Today my daughter would have been one year and four months, if she’d lived.
The grief is starting to get uncomfortable now.
Well, not the grief, really. People’s reactions to the grief, to my feeling and expressing of it. I’m feeling pressure to stop talking about it, about her. To “get over it,” to “move on.”
They don’t understand. You don’t just get over something like this. Because no matter how much you express or repress your pain, it is always there. It always rises up and knocks you down, no matter how much you think you’ve healed.
At least, that’s how it feels to me.
And really, it’s not all that many people who have said the words that knife deep into my heart, that urge me to forget my daughter. But it’s enough people, and it’s people who are supposed to count for more, people who wear the name “family.”
It’s enough people that I wonder what other people are thinking, the ones who say nothing. Enough that I wonder if people think I’m hanging onto this grief for the attention or the drama. Enough that I feel afraid to wear my necklaces — gifts from friends and family, I might add — that boldly proclaim the fact that I have two children.
Here’s the thing that I think the ones who cut with their words don’t understand — that I don’t go looking for the grief. I don’t want to ache with the missing of her.
I don’t seek out the pain. It finds me, always.
Especially around this time of the month, every month. Every month the anger that masks the pain rises, the irritability, the tears, and I feel like I’m going insane — until I look at the calendar and realize that it’s the eighteenth (the day we found out she died), the nineteenth (the day I was admitted for her induction), the twentieth (the day she was stillborn).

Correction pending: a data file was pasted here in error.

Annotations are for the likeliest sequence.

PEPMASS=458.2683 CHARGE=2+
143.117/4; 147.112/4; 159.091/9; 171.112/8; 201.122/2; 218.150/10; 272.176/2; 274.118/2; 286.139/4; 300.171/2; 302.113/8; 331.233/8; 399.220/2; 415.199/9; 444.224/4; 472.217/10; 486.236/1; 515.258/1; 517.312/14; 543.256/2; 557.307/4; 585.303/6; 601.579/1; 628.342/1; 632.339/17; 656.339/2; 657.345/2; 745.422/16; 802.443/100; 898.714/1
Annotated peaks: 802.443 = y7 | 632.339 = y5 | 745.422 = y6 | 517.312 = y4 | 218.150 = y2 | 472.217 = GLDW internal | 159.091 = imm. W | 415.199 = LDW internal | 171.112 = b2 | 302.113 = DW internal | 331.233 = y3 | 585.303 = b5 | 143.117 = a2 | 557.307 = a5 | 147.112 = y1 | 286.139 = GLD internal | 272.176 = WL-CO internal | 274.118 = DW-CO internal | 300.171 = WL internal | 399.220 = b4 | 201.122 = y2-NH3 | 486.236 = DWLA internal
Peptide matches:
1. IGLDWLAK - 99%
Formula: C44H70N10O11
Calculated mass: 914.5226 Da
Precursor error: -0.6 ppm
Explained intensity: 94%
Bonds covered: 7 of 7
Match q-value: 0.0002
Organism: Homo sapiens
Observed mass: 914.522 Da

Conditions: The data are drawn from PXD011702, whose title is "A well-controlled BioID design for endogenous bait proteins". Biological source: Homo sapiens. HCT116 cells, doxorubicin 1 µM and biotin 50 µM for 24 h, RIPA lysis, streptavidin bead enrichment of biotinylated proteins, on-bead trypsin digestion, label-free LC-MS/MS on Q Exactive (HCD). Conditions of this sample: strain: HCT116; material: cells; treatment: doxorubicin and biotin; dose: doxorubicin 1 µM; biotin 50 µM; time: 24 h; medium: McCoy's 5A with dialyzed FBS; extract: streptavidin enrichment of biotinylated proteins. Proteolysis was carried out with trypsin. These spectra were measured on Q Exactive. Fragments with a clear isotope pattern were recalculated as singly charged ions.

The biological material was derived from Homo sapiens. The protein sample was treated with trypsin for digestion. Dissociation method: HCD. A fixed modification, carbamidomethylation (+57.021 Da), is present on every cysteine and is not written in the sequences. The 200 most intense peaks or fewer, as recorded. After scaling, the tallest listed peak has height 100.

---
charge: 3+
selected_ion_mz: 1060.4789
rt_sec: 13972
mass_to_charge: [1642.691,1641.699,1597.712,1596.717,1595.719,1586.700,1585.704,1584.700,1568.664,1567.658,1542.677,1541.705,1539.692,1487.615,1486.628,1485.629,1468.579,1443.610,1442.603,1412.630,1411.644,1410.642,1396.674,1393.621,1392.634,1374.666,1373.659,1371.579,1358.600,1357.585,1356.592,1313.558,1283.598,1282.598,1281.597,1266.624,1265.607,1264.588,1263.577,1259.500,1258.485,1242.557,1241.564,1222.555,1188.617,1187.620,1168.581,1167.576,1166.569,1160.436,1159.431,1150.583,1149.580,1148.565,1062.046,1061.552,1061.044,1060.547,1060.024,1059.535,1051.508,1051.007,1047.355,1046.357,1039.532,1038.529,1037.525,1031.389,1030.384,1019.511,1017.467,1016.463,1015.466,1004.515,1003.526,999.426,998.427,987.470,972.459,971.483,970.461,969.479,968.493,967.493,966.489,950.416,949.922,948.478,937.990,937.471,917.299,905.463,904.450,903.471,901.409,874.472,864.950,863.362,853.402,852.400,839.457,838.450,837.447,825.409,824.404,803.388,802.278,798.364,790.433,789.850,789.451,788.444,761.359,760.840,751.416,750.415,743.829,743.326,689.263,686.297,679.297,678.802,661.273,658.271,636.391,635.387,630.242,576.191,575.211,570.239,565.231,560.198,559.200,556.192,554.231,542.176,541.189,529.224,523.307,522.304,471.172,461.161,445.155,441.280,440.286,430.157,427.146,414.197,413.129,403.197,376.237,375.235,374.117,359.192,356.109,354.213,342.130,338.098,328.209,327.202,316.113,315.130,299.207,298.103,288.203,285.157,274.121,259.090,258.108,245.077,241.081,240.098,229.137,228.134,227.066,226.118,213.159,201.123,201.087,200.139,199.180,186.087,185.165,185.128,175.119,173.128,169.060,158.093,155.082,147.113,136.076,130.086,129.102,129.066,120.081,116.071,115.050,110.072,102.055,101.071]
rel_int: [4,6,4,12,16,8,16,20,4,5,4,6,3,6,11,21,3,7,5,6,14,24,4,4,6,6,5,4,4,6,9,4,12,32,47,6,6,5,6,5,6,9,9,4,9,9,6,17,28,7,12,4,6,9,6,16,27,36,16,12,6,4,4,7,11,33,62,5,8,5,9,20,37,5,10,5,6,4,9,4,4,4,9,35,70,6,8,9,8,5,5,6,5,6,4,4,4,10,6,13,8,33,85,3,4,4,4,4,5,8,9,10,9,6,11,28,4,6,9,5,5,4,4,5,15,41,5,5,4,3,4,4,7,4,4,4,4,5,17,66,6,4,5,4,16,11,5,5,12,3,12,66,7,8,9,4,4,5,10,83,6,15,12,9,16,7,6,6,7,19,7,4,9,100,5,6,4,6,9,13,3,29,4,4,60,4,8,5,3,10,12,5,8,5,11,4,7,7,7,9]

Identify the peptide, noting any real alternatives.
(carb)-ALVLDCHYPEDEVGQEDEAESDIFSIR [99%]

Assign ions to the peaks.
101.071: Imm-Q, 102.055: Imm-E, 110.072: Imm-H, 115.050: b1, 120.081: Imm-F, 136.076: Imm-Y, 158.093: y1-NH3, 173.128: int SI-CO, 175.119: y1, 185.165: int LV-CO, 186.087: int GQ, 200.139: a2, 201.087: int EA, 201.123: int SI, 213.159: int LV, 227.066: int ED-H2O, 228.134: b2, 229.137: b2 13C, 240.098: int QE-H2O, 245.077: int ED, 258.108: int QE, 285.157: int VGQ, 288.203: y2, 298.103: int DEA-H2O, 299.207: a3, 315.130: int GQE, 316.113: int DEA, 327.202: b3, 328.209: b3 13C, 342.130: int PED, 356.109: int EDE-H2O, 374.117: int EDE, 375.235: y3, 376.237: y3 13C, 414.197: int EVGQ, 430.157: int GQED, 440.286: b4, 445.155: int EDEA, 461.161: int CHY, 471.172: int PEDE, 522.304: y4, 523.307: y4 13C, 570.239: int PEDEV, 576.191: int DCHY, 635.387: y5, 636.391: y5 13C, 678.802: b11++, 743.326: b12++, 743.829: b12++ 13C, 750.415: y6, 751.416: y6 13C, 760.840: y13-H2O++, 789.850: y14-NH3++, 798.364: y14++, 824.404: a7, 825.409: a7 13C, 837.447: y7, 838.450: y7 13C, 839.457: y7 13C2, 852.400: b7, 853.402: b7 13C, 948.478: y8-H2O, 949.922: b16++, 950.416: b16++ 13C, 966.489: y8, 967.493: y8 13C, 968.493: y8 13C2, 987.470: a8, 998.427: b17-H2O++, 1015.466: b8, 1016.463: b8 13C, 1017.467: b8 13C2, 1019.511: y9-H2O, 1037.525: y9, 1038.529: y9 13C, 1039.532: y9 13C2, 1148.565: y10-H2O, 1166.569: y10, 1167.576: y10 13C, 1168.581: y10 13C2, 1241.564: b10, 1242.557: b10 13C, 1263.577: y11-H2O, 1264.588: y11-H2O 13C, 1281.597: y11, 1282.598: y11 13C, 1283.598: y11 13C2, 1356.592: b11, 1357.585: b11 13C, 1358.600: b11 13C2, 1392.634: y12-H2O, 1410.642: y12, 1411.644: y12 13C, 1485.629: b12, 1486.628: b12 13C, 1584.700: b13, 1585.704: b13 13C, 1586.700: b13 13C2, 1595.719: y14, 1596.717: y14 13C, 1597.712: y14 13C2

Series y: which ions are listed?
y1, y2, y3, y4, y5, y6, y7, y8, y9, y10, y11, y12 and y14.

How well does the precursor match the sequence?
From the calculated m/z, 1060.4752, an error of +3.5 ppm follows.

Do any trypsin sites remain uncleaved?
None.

I never notice the calendar and think, “Oh, it’s her days,” and muster up the sadness. The sadness always comes first. My body remembers before my mind.
If I were to stop talking about my son, to stop being blessed and amazed by him, to stop rejoicing in his little miracle of a self, I would be criticized. So how does it follow that I should never talk about my daughter, that I should never rejoice in the miracle of her short life?
I cannot leave her memory behind, and the pain of missing her will not leave me. There is healing, there is restoration in God’s hands, but silence and forgetting have no place in those things.
In case you don’t know it, in case you’ve been told otherwise, let me remind you, my sweet friends — grief is a symptom of love. Grief is natural and normal. Grief is healing. Grief has no time limit.
Grief is necessary.
Let no one bully you into thinking anything else.
As for me, I will pray for courage and wear my necklaces and tell this story that I’ve been given. It feels wrong to do anything else.